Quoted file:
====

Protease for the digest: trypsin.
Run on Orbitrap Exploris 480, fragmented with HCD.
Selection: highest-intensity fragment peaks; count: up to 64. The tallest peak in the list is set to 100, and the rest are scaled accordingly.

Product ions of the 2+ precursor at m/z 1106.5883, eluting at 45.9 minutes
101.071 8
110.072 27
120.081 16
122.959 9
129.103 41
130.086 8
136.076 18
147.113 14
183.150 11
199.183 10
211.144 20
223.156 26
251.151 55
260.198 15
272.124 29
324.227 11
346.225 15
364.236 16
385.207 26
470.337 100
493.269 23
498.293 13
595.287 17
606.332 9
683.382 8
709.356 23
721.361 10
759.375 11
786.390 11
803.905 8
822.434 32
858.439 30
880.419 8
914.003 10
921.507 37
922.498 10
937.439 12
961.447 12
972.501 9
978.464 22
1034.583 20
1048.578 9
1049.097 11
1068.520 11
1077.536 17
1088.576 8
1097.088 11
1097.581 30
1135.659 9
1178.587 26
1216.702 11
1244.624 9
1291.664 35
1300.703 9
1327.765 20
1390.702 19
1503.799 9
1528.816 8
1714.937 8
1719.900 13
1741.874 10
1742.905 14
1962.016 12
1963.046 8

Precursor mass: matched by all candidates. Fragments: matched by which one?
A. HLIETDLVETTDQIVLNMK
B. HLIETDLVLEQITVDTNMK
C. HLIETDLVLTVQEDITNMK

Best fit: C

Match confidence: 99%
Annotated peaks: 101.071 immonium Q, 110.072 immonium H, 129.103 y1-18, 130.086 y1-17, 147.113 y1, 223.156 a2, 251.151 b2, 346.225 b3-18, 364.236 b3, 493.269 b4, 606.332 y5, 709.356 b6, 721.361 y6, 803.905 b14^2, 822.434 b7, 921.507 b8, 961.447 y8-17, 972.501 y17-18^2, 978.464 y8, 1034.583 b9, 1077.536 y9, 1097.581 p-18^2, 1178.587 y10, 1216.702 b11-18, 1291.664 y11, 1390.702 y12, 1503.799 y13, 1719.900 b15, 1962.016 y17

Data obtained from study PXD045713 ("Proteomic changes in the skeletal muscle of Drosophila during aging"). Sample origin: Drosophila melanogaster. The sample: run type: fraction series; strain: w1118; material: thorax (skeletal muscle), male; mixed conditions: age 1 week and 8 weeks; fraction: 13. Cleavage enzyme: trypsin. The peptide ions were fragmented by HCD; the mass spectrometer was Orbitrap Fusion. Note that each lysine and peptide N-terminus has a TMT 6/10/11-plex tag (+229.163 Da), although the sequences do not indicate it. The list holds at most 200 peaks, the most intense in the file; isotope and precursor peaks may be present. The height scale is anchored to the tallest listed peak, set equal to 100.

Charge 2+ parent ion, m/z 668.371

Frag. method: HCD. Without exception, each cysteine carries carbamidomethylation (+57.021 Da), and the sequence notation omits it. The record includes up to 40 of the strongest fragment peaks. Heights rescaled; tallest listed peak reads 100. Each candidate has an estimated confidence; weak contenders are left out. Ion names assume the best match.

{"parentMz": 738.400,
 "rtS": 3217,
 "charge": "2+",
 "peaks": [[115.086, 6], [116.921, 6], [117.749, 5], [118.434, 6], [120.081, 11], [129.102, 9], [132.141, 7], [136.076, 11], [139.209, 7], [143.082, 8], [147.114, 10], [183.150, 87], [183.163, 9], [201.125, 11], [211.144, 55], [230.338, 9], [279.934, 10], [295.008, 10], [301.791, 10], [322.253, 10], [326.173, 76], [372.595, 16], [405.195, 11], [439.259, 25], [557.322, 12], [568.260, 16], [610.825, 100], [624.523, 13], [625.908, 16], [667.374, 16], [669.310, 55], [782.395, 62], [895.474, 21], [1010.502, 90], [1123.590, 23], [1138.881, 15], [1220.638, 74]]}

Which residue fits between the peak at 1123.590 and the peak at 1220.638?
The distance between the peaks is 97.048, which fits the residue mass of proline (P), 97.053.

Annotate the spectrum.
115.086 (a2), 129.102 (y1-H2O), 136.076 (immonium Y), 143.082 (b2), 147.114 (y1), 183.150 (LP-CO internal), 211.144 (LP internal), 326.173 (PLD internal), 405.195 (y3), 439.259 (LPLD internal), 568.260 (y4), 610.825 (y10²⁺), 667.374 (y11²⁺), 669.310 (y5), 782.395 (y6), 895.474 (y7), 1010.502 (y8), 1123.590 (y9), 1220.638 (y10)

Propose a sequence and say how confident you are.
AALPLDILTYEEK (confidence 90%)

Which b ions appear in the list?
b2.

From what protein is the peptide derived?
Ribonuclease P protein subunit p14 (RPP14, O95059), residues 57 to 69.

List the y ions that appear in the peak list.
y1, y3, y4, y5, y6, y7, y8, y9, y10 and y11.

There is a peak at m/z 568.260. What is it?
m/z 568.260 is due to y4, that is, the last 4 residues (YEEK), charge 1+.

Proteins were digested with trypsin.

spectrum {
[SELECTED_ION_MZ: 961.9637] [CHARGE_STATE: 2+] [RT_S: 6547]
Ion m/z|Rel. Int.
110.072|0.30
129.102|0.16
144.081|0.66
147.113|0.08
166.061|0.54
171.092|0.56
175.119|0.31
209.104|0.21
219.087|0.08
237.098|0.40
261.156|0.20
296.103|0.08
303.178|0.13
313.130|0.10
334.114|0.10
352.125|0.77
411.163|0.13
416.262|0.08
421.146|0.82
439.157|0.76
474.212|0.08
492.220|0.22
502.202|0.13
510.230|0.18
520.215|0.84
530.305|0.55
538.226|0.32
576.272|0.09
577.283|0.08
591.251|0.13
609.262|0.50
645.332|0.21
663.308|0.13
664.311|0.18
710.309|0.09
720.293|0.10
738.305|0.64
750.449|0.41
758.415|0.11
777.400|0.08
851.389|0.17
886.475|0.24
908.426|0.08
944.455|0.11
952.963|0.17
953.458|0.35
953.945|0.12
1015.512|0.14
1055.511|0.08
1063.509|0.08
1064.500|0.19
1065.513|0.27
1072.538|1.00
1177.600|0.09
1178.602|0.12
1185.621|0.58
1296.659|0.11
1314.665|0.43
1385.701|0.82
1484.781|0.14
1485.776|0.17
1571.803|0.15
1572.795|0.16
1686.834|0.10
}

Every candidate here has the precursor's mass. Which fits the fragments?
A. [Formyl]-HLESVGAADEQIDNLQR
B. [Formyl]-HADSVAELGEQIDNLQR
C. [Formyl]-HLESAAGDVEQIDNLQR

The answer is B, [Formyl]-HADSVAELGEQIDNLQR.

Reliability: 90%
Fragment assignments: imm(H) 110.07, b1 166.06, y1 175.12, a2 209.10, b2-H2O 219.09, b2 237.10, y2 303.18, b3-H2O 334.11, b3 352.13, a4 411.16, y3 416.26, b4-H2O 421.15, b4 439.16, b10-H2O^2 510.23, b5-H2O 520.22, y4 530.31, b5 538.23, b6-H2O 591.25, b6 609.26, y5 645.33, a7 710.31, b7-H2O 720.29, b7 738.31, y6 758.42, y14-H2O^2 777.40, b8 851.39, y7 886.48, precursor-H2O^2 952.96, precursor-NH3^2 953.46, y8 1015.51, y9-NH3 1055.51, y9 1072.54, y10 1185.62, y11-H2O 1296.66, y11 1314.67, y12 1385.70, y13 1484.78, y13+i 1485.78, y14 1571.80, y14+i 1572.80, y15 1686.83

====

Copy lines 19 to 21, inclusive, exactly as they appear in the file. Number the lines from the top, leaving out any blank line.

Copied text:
272.124 29
324.227 11
346.225 15